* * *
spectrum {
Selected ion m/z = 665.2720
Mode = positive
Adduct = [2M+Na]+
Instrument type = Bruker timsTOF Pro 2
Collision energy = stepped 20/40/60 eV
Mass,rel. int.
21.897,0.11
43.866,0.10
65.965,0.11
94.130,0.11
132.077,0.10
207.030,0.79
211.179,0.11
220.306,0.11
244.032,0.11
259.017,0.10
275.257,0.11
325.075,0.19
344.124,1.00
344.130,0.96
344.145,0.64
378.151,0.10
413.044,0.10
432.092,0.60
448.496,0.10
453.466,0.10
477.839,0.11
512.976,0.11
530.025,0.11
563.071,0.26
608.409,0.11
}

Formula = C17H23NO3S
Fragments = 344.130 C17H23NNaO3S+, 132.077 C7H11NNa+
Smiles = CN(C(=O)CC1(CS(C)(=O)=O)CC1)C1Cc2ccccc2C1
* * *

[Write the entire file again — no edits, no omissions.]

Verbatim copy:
spectrum {
Selected ion m/z = 665.2720
Mode = positive
Adduct = [2M+Na]+
Instrument type = Bruker timsTOF Pro 2
Collision energy = stepped 20/40/60 eV
Mass,rel. int.
21.897,0.11
43.866,0.10
65.965,0.11
94.130,0.11
132.077,0.10
207.030,0.79
211.179,0.11
220.306,0.11
244.032,0.11
259.017,0.10
275.257,0.11
325.075,0.19
344.124,1.00
344.130,0.96
344.145,0.64
378.151,0.10
413.044,0.10
432.092,0.60
448.496,0.10
453.466,0.10
477.839,0.11
512.976,0.11
530.025,0.11
563.071,0.26
608.409,0.11
}

Formula = C17H23NO3S
Fragments = 344.130 C17H23NNaO3S+, 132.077 C7H11NNa+
Smiles = CN(C(=O)CC1(CS(C)(=O)=O)CC1)C1Cc2ccccc2C1